• Abundance of templates at users' disposal
    • Intuitive visual editing tools
  • Ghost:
    • Markdown-centric, content-first approach
    • Requires a level of technical comfort
    • Minimalist environment reducing distractions

Given these points, I find Squarespace to be an attractive option for those without web development skills. Its user-friendly design interfaces cater to ease and elegance. Meanwhile, Ghost offers a more hands-on control that might appeal to tech-savvy users who appreciate simplicity and content-oriented design. Both have merits, but for sheer ease of use, particularly for non-technical users, I'd lean towards Squarespace based on its ease of setup and administration.

Website Design Comparison

When I look at website design options, I focus on the availability of themes and templates, as well as how much customisation is feasible. For an effective website, the balance between design quality and ease of use is crucial.

Themes and Templates Availability

Squarespace is renowned for its wide selection of sleek, designer-made templates. The platform's strong suit lies in its minimalist and sophisticated designs that are highly responsive and cater to various sectors straight out of the box. On the other hand, Ghost provides a more limited set of default themes, which are nonetheless succinctly designed for content-oriented websites. For those who need a simple, content-focused layout, Ghost's themes are a fitting choice. Moreover, both Squarespace and Ghost allow the integration of custom domains, which is essential for brand identity.

  • Squarespace: Offers 100+ refined templates.
  • Ghost: Focuses on streamlined themes ideal for bloggers and publishers.

Customisation Options

When it comes to customisation, Ghost offers more control, particularly if I have knowledge of web development. It provides a style editor and allows direct editing of the site's code, which means I can tweak every aspect if necessary. Squarespace, conversely, is optimised for usability, featuring a user-friendly interface with drag-and-drop tools that do not require coding knowledge. Squarespace’s customisation is robust in a visual sense, but it doesn't offer the same level of technical depth as Ghost does.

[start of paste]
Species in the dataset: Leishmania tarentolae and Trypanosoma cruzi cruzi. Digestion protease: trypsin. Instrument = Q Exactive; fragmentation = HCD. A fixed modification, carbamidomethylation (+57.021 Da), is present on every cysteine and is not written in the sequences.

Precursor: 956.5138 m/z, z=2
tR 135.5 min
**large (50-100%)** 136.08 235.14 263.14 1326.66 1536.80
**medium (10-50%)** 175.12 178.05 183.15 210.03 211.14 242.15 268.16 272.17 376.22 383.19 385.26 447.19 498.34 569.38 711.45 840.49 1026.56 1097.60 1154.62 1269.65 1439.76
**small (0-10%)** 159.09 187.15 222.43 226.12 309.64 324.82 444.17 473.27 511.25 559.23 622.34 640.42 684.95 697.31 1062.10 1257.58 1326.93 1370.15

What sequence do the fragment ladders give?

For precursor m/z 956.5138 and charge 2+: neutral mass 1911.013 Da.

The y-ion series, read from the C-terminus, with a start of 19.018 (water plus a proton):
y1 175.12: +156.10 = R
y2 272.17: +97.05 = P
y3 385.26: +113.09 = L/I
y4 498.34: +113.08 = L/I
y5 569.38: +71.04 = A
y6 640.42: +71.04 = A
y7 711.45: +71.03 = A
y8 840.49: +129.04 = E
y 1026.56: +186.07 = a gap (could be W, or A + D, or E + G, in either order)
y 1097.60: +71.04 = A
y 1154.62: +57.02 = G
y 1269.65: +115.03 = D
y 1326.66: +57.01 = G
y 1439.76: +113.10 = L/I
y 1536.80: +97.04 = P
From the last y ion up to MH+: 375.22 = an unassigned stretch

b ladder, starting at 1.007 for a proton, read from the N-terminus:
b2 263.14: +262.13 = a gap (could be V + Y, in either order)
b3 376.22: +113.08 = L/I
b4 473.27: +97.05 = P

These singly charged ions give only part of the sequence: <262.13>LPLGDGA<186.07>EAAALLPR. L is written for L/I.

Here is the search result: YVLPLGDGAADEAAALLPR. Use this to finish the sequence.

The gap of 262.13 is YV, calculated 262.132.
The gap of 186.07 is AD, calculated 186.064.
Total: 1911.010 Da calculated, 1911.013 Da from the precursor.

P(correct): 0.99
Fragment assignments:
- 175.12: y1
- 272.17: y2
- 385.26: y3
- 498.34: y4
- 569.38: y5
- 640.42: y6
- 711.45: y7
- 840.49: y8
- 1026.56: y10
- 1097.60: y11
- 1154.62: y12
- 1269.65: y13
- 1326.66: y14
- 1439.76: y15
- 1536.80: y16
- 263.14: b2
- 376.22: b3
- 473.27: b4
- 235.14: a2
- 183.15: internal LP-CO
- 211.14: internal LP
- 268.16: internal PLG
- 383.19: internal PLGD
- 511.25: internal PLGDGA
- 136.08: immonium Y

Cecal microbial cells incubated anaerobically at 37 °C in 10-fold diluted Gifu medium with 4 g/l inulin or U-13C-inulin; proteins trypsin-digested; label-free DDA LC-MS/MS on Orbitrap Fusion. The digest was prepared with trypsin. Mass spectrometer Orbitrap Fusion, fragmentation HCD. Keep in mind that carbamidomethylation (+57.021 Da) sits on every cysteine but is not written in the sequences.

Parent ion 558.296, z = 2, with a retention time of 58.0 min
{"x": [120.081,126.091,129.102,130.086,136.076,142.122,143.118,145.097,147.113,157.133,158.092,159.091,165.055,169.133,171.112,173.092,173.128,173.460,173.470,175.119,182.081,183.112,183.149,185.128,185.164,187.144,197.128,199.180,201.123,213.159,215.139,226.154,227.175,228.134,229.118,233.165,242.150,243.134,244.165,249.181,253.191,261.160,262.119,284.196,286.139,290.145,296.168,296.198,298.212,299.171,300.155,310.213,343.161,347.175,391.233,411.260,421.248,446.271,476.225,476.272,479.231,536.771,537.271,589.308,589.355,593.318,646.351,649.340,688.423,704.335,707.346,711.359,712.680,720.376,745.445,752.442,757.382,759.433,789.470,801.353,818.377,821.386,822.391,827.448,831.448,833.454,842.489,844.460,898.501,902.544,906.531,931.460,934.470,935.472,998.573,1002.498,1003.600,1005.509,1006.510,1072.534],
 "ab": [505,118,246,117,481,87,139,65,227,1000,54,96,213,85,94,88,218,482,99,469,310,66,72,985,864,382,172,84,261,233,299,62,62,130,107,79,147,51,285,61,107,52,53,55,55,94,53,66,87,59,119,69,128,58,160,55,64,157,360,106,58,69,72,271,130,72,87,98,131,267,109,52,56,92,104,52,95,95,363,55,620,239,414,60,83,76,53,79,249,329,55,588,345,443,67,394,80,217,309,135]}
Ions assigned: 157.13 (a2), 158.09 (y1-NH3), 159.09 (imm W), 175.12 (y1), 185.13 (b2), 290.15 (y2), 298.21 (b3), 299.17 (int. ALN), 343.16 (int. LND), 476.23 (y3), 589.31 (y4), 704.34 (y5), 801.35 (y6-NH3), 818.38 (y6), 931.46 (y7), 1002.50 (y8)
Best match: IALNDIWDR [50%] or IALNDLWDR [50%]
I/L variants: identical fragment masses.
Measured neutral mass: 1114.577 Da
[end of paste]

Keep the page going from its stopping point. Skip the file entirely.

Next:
• Squarespace: Drag-and-drop editor, no-code customisation.
  • Ghost: Code access for deep customisation, customizable themes more suited to developers.

Both platforms support the use of customisation to ensure the site fits the specific needs. Whether prioritising ease of use with Squarespace or more technical control with Ghost, each offers considerable strengths in website design.

Functional Capabilities

In considering the functional capabilities of Ghost vs Squarespace, it's important to note that both platforms cater to different needs with a set of robust features. My exploration will focus on the specific functions areas such as e-commerce features, blogging and content management, as well as subscription, membership, and email marketing tools.

E-Commerce Features

Regarding e-commerce capabilities, Squarespace stands out with its integrated e-commerce system allowing users to sell products, manage inventory, and process sales with various payment gateways. Alternatives like Ghost, while not primarily an e-commerce platform, still offer integrations with third-party services to handle ecommerce transactions.